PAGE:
The Business of Pigs: Der Spiegel interview with Jochen Fritz

“58 million pigs are processed per year in Germany.  The meat industry works efficiently so that it can supply the whole world.  The price is paid by many – in the end, consumers as well.”

As part of their feature on factory farming, the German weekly magazine Der Spiegel interviewed Jochen Fritz, spokesperson of ARC2020 member Meine Landwirtschaft.  Here’s what he had to say*:

SPIEGEL: Mr. Fritz, you organise protests nationwide against agribusiness. What bothers you so much?

Fritz: Many people have no trust in foods that are sold under false labels such as ‘pasture happy’ or ‘farm happy’.  They have an unpleasant feeling, because nobody knows how our food is produced.  This is especially true for meat.  The lack of trust is warranted: when food in Germany is produced under video surveillance and behind barbed wire, something is not right.  We are demanding a change in agriculture, different agricultural policies.

SPIEGEL: What would that look like?

Fritz: We need a fundamentally different system: animal feed shouldn’t come from South America anymore, for example, since we are highly dependent on soy imports.  We also need adequate, humane stalls where animals are kept in conditions based on their needs, not the needs of humans.

SPIEGEL: This sounds more like a fantasy farm than modern agriculture.

Fritz: Quite the opposite.  What we envision is a forward-thinking form of agriculture. We don’t want to produce the way we did 100 years ago.  But today’s version of industrial agriculture is not sustainable and in the long-run, much too expensive. There are enough examples that show that it could function differently.

SPIEGEL: Could the same amount of meat still be produced?

Fritz: Counter question: do we need stalls in which over 30,000 pigs live?  Of course we need to reduce the high quantity of meat produced, we don’t need surplus production.  Another form of agriculture would have no problem providing for Europe, and in a quantity that is healthy and sustainable.  That would be cheaper to society as a whole.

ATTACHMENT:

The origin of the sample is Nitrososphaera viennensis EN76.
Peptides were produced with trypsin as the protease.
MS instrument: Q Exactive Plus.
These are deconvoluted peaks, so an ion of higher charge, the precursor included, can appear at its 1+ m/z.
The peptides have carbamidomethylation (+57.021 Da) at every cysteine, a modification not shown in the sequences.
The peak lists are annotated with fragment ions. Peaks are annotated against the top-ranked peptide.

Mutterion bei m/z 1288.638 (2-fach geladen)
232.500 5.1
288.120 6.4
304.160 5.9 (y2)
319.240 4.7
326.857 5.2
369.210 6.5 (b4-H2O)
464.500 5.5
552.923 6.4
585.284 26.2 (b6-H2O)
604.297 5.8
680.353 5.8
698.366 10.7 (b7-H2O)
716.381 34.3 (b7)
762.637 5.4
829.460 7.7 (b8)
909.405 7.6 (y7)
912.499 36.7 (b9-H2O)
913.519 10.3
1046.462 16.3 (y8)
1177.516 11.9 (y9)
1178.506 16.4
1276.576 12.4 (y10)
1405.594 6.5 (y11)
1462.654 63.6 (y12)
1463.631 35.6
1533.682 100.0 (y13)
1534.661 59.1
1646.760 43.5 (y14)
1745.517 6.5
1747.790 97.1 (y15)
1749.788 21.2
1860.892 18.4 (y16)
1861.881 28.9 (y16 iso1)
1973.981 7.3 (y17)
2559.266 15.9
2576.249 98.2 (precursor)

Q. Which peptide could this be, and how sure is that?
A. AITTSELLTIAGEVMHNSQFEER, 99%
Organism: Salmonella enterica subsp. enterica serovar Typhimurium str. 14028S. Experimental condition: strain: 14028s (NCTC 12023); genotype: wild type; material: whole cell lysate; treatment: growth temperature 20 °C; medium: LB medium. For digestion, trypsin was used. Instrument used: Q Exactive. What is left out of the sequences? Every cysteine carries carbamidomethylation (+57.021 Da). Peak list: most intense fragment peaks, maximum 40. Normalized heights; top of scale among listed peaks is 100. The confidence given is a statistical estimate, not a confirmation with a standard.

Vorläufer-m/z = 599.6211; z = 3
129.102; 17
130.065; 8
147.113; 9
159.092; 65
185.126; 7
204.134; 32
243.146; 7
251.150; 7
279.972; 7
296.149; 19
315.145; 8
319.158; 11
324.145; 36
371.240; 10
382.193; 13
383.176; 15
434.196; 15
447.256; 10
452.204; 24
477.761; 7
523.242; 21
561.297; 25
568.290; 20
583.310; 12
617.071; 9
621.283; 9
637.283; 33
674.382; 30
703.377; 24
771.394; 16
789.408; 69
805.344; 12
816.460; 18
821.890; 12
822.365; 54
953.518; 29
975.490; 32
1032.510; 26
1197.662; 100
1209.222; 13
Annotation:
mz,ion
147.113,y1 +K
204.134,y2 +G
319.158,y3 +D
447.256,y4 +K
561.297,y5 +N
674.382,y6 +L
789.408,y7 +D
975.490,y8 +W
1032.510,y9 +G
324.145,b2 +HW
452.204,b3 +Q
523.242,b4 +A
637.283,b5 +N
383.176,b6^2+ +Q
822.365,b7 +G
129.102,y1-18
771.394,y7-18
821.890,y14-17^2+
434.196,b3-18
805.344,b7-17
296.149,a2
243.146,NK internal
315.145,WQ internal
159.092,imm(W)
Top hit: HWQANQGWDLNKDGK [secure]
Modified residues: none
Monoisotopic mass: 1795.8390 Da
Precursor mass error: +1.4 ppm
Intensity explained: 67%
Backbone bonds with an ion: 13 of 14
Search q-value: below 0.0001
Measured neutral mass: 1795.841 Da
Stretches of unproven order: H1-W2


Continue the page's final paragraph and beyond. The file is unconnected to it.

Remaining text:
SPIEGEL: That would mean that Germans would have to reduce their meat consumption.  But they don’t want to do that, as was shown recently in discussions around Veggie-Day.

Fritz: I believe that the discussion was not about whether people would eat less meat, but who is allowed to decide that.  A recent study from the universities of Hohenheim and Göttingen shows 60 percent of Germans are willing to eat less meat.  At the same time, the number of vegetarians has doubled in the past 7 years.  The number of flexitarians, or people who are consciously trying to decrease their consumption of meat, is continuously increasing. This is definitely a trend – but nobody wants to be told not to eat meat on Thursdays.

SPIEGEL: Does this mean that one does not have to completely give up meat?

Fritz: I am not ordering anyone to completely give up meat. It also doesn’t have to always be organic meat. But one can pay attention to where the meat comes from, whether it is from ethically raised animals, whether they were fed soy feed from South America.

SPIEGEL: But people also need to be able to afford this meat.

Fritz: If we eat less, but better quality meat, it doesn’t come to this difficult social question. Moreover, today’s meat is much more expensive than the prices we see at the supermarket. Taxpayers pay subsidies to billionaires, and then the general public has to pay for the elimination of ground water contamination and increases in health care costs.

*Original interview in German here.

So what can we do?

Join Jochen and the team at Meine Landwirtschaft for their next demonstration, January 18th in Berlin!  More information here.

Wir haben es satt!